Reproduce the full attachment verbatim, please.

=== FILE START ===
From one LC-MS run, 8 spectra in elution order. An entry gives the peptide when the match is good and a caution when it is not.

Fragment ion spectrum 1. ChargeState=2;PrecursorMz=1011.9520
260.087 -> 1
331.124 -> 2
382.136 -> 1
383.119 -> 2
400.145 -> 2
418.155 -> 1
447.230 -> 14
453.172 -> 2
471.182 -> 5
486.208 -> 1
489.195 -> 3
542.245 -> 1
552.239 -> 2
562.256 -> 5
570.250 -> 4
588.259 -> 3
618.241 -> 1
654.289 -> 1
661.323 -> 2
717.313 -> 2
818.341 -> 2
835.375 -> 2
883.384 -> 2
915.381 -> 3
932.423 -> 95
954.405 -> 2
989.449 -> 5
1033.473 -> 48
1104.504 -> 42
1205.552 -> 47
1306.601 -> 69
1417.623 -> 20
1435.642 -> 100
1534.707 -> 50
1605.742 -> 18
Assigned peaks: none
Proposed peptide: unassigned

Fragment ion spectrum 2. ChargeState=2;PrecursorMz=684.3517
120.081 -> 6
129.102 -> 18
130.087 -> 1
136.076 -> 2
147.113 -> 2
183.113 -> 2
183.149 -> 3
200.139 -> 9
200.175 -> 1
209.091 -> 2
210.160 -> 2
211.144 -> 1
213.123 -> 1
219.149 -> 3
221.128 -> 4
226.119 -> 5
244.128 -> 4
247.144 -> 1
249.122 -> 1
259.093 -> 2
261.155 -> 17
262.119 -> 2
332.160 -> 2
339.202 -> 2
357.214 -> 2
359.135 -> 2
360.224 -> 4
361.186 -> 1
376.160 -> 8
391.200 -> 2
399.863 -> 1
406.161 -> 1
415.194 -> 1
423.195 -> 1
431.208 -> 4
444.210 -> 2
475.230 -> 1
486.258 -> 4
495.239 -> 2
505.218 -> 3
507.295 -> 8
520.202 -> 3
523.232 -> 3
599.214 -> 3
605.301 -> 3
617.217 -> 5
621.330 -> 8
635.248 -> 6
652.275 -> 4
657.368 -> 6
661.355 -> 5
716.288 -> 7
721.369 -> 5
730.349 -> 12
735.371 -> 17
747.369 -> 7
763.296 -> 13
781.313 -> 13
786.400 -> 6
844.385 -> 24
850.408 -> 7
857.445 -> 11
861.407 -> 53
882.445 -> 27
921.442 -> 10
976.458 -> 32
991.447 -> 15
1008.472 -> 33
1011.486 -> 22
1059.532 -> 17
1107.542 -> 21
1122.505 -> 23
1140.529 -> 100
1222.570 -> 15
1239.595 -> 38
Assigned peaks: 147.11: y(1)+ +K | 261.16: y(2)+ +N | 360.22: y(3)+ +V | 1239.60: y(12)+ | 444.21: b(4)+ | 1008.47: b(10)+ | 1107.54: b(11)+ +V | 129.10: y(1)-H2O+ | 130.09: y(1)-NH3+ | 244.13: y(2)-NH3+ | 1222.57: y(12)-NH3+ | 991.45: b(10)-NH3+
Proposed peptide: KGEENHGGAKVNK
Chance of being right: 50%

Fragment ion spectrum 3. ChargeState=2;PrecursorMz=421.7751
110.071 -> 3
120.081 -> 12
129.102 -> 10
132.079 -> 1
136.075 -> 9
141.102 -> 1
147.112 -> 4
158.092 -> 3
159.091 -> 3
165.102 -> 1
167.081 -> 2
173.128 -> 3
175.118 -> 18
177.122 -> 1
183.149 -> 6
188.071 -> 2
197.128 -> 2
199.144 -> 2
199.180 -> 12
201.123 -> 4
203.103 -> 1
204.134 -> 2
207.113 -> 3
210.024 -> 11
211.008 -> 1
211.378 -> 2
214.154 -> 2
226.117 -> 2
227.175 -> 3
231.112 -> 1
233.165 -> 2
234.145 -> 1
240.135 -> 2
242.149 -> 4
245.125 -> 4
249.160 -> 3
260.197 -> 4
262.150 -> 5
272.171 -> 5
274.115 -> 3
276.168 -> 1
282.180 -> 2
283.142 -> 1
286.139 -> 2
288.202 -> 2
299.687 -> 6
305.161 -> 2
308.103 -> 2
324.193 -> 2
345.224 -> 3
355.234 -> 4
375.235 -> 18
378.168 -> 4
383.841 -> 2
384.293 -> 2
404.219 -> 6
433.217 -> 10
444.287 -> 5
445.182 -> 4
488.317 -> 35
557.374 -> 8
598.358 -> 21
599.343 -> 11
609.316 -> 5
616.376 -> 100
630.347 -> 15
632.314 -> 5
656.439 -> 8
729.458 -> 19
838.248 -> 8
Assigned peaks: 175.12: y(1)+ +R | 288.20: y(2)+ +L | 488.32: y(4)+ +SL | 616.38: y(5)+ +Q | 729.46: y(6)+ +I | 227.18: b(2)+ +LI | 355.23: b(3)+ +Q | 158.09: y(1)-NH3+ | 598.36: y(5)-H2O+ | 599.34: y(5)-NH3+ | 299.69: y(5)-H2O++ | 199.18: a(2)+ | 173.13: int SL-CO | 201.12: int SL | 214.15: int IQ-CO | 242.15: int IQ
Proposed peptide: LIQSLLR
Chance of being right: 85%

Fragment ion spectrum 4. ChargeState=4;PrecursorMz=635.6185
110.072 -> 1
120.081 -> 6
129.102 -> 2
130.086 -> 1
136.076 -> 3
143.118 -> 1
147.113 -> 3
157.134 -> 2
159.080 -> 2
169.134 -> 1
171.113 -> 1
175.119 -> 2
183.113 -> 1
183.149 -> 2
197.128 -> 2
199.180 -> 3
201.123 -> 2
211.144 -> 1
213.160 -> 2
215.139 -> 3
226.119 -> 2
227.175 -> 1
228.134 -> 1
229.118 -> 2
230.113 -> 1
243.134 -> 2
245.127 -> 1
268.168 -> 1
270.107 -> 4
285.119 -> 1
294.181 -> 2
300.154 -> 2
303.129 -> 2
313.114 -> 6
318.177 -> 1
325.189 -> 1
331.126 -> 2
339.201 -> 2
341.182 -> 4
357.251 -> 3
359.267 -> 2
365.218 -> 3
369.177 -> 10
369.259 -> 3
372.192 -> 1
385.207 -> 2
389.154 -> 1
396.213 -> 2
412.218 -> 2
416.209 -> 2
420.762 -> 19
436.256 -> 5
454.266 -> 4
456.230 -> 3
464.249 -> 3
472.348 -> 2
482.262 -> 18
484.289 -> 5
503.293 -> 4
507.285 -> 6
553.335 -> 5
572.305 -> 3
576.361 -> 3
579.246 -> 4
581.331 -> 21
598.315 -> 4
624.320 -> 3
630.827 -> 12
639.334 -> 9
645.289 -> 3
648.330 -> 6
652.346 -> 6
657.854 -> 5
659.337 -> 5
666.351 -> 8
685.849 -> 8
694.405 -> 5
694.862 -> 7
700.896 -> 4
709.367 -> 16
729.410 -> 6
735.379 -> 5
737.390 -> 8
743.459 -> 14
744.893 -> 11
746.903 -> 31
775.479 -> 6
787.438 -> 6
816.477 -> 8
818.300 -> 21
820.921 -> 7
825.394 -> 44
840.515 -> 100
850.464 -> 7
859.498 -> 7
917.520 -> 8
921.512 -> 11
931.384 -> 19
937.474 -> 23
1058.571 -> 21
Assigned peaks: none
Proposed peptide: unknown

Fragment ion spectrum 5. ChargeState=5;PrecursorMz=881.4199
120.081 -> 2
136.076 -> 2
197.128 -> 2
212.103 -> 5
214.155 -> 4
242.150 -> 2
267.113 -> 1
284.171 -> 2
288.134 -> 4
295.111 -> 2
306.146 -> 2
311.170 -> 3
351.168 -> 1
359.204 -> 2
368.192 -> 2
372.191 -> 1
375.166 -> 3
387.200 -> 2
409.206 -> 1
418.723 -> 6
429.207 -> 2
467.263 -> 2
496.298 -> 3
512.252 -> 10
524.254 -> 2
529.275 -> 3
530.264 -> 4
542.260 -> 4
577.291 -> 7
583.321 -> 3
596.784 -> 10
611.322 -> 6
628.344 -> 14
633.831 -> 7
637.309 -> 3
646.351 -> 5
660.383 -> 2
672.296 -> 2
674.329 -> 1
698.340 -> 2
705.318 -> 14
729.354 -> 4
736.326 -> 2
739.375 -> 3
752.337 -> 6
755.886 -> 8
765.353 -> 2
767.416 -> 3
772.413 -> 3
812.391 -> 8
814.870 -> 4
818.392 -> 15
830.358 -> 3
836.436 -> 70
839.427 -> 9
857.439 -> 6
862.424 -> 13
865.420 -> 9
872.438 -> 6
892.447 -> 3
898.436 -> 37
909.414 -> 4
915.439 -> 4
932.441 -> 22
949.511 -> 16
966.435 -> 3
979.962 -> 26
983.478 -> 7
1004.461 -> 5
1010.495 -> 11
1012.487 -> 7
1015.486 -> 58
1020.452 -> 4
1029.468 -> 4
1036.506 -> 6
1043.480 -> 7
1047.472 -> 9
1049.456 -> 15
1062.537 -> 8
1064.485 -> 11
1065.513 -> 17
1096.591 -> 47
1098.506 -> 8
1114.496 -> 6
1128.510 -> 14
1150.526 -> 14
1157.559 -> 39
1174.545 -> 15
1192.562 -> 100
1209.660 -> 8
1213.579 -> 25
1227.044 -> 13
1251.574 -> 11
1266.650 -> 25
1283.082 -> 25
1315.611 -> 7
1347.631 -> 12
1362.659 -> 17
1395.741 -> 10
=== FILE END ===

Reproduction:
From one LC-MS run, 8 spectra in elution order. An entry gives the peptide when the match is good and a caution when it is not.

Fragment ion spectrum 1. ChargeState=2;PrecursorMz=1011.9520
260.087 -> 1
331.124 -> 2
382.136 -> 1
383.119 -> 2
400.145 -> 2
418.155 -> 1
447.230 -> 14
453.172 -> 2
471.182 -> 5
486.208 -> 1
489.195 -> 3
542.245 -> 1
552.239 -> 2
562.256 -> 5
570.250 -> 4
588.259 -> 3
618.241 -> 1
654.289 -> 1
661.323 -> 2
717.313 -> 2
818.341 -> 2
835.375 -> 2
883.384 -> 2
915.381 -> 3
932.423 -> 95
954.405 -> 2
989.449 -> 5
1033.473 -> 48
1104.504 -> 42
1205.552 -> 47
1306.601 -> 69
1417.623 -> 20
1435.642 -> 100
1534.707 -> 50
1605.742 -> 18
Assigned peaks: none
Proposed peptide: unassigned

Fragment ion spectrum 2. ChargeState=2;PrecursorMz=684.3517
120.081 -> 6
129.102 -> 18
130.087 -> 1
136.076 -> 2
147.113 -> 2
183.113 -> 2
183.149 -> 3
200.139 -> 9
200.175 -> 1
209.091 -> 2
210.160 -> 2
211.144 -> 1
213.123 -> 1
219.149 -> 3
221.128 -> 4
226.119 -> 5
244.128 -> 4
247.144 -> 1
249.122 -> 1
259.093 -> 2
261.155 -> 17
262.119 -> 2
332.160 -> 2
339.202 -> 2
357.214 -> 2
359.135 -> 2
360.224 -> 4
361.186 -> 1
376.160 -> 8
391.200 -> 2
399.863 -> 1
406.161 -> 1
415.194 -> 1
423.195 -> 1
431.208 -> 4
444.210 -> 2
475.230 -> 1
486.258 -> 4
495.239 -> 2
505.218 -> 3
507.295 -> 8
520.202 -> 3
523.232 -> 3
599.214 -> 3
605.301 -> 3
617.217 -> 5
621.330 -> 8
635.248 -> 6
652.275 -> 4
657.368 -> 6
661.355 -> 5
716.288 -> 7
721.369 -> 5
730.349 -> 12
735.371 -> 17
747.369 -> 7
763.296 -> 13
781.313 -> 13
786.400 -> 6
844.385 -> 24
850.408 -> 7
857.445 -> 11
861.407 -> 53
882.445 -> 27
921.442 -> 10
976.458 -> 32
991.447 -> 15
1008.472 -> 33
1011.486 -> 22
1059.532 -> 17
1107.542 -> 21
1122.505 -> 23
1140.529 -> 100
1222.570 -> 15
1239.595 -> 38
Assigned peaks: 147.11: y(1)+ +K | 261.16: y(2)+ +N | 360.22: y(3)+ +V | 1239.60: y(12)+ | 444.21: b(4)+ | 1008.47: b(10)+ | 1107.54: b(11)+ +V | 129.10: y(1)-H2O+ | 130.09: y(1)-NH3+ | 244.13: y(2)-NH3+ | 1222.57: y(12)-NH3+ | 991.45: b(10)-NH3+
Proposed peptide: KGEENHGGAKVNK
Chance of being right: 50%

Fragment ion spectrum 3. ChargeState=2;PrecursorMz=421.7751
110.071 -> 3
120.081 -> 12
129.102 -> 10
132.079 -> 1
136.075 -> 9
141.102 -> 1
147.112 -> 4
158.092 -> 3
159.091 -> 3
165.102 -> 1
167.081 -> 2
173.128 -> 3
175.118 -> 18
177.122 -> 1
183.149 -> 6
188.071 -> 2
197.128 -> 2
199.144 -> 2
199.180 -> 12
201.123 -> 4
203.103 -> 1
204.134 -> 2
207.113 -> 3
210.024 -> 11
211.008 -> 1
211.378 -> 2
214.154 -> 2
226.117 -> 2
227.175 -> 3
231.112 -> 1
233.165 -> 2
234.145 -> 1
240.135 -> 2
242.149 -> 4
245.125 -> 4
249.160 -> 3
260.197 -> 4
262.150 -> 5
272.171 -> 5
274.115 -> 3
276.168 -> 1
282.180 -> 2
283.142 -> 1
286.139 -> 2
288.202 -> 2
299.687 -> 6
305.161 -> 2
308.103 -> 2
324.193 -> 2
345.224 -> 3
355.234 -> 4
375.235 -> 18
378.168 -> 4
383.841 -> 2
384.293 -> 2
404.219 -> 6
433.217 -> 10
444.287 -> 5
445.182 -> 4
488.317 -> 35
557.374 -> 8
598.358 -> 21
599.343 -> 11
609.316 -> 5
616.376 -> 100
630.347 -> 15
632.314 -> 5
656.439 -> 8
729.458 -> 19
838.248 -> 8
Assigned peaks: 175.12: y(1)+ +R | 288.20: y(2)+ +L | 488.32: y(4)+ +SL | 616.38: y(5)+ +Q | 729.46: y(6)+ +I | 227.18: b(2)+ +LI | 355.23: b(3)+ +Q | 158.09: y(1)-NH3+ | 598.36: y(5)-H2O+ | 599.34: y(5)-NH3+ | 299.69: y(5)-H2O++ | 199.18: a(2)+ | 173.13: int SL-CO | 201.12: int SL | 214.15: int IQ-CO | 242.15: int IQ
Proposed peptide: LIQSLLR
Chance of being right: 85%

Fragment ion spectrum 4. ChargeState=4;PrecursorMz=635.6185
110.072 -> 1
120.081 -> 6
129.102 -> 2
130.086 -> 1
136.076 -> 3
143.118 -> 1
147.113 -> 3
157.134 -> 2
159.080 -> 2
169.134 -> 1
171.113 -> 1
175.119 -> 2
183.113 -> 1
183.149 -> 2
197.128 -> 2
199.180 -> 3
201.123 -> 2
211.144 -> 1
213.160 -> 2
215.139 -> 3
226.119 -> 2
227.175 -> 1
228.134 -> 1
229.118 -> 2
230.113 -> 1
243.134 -> 2
245.127 -> 1
268.168 -> 1
270.107 -> 4
285.119 -> 1
294.181 -> 2
300.154 -> 2
303.129 -> 2
313.114 -> 6
318.177 -> 1
325.189 -> 1
331.126 -> 2
339.201 -> 2
341.182 -> 4
357.251 -> 3
359.267 -> 2
365.218 -> 3
369.177 -> 10
369.259 -> 3
372.192 -> 1
385.207 -> 2
389.154 -> 1
396.213 -> 2
412.218 -> 2
416.209 -> 2
420.762 -> 19
436.256 -> 5
454.266 -> 4
456.230 -> 3
464.249 -> 3
472.348 -> 2
482.262 -> 18
484.289 -> 5
503.293 -> 4
507.285 -> 6
553.335 -> 5
572.305 -> 3
576.361 -> 3
579.246 -> 4
581.331 -> 21
598.315 -> 4
624.320 -> 3
630.827 -> 12
639.334 -> 9
645.289 -> 3
648.330 -> 6
652.346 -> 6
657.854 -> 5
659.337 -> 5
666.351 -> 8
685.849 -> 8
694.405 -> 5
694.862 -> 7
700.896 -> 4
709.367 -> 16
729.410 -> 6
735.379 -> 5
737.390 -> 8
743.459 -> 14
744.893 -> 11
746.903 -> 31
775.479 -> 6
787.438 -> 6
816.477 -> 8
818.300 -> 21
820.921 -> 7
825.394 -> 44
840.515 -> 100
850.464 -> 7
859.498 -> 7
917.520 -> 8
921.512 -> 11
931.384 -> 19
937.474 -> 23
1058.571 -> 21
Assigned peaks: none
Proposed peptide: unknown

Fragment ion spectrum 5. ChargeState=5;PrecursorMz=881.4199
120.081 -> 2
136.076 -> 2
197.128 -> 2
212.103 -> 5
214.155 -> 4
242.150 -> 2
267.113 -> 1
284.171 -> 2
288.134 -> 4
295.111 -> 2
306.146 -> 2
311.170 -> 3
351.168 -> 1
359.204 -> 2
368.192 -> 2
372.191 -> 1
375.166 -> 3
387.200 -> 2
409.206 -> 1
418.723 -> 6
429.207 -> 2
467.263 -> 2
496.298 -> 3
512.252 -> 10
524.254 -> 2
529.275 -> 3
530.264 -> 4
542.260 -> 4
577.291 -> 7
583.321 -> 3
596.784 -> 10
611.322 -> 6
628.344 -> 14
633.831 -> 7
637.309 -> 3
646.351 -> 5
660.383 -> 2
672.296 -> 2
674.329 -> 1
698.340 -> 2
705.318 -> 14
729.354 -> 4
736.326 -> 2
739.375 -> 3
752.337 -> 6
755.886 -> 8
765.353 -> 2
767.416 -> 3
772.413 -> 3
812.391 -> 8
814.870 -> 4
818.392 -> 15
830.358 -> 3
836.436 -> 70
839.427 -> 9
857.439 -> 6
862.424 -> 13
865.420 -> 9
872.438 -> 6
892.447 -> 3
898.436 -> 37
909.414 -> 4
915.439 -> 4
932.441 -> 22
949.511 -> 16
966.435 -> 3
979.962 -> 26
983.478 -> 7
1004.461 -> 5
1010.495 -> 11
1012.487 -> 7
1015.486 -> 58
1020.452 -> 4
1029.468 -> 4
1036.506 -> 6
1043.480 -> 7
1047.472 -> 9
1049.456 -> 15
1062.537 -> 8
1064.485 -> 11
1065.513 -> 17
1096.591 -> 47
1098.506 -> 8
1114.496 -> 6
1128.510 -> 14
1150.526 -> 14
1157.559 -> 39
1174.545 -> 15
1192.562 -> 100
1209.660 -> 8
1213.579 -> 25
1227.044 -> 13
1251.574 -> 11
1266.650 -> 25
1283.082 -> 25
1315.611 -> 7
1347.631 -> 12
1362.659 -> 17
1395.741 -> 10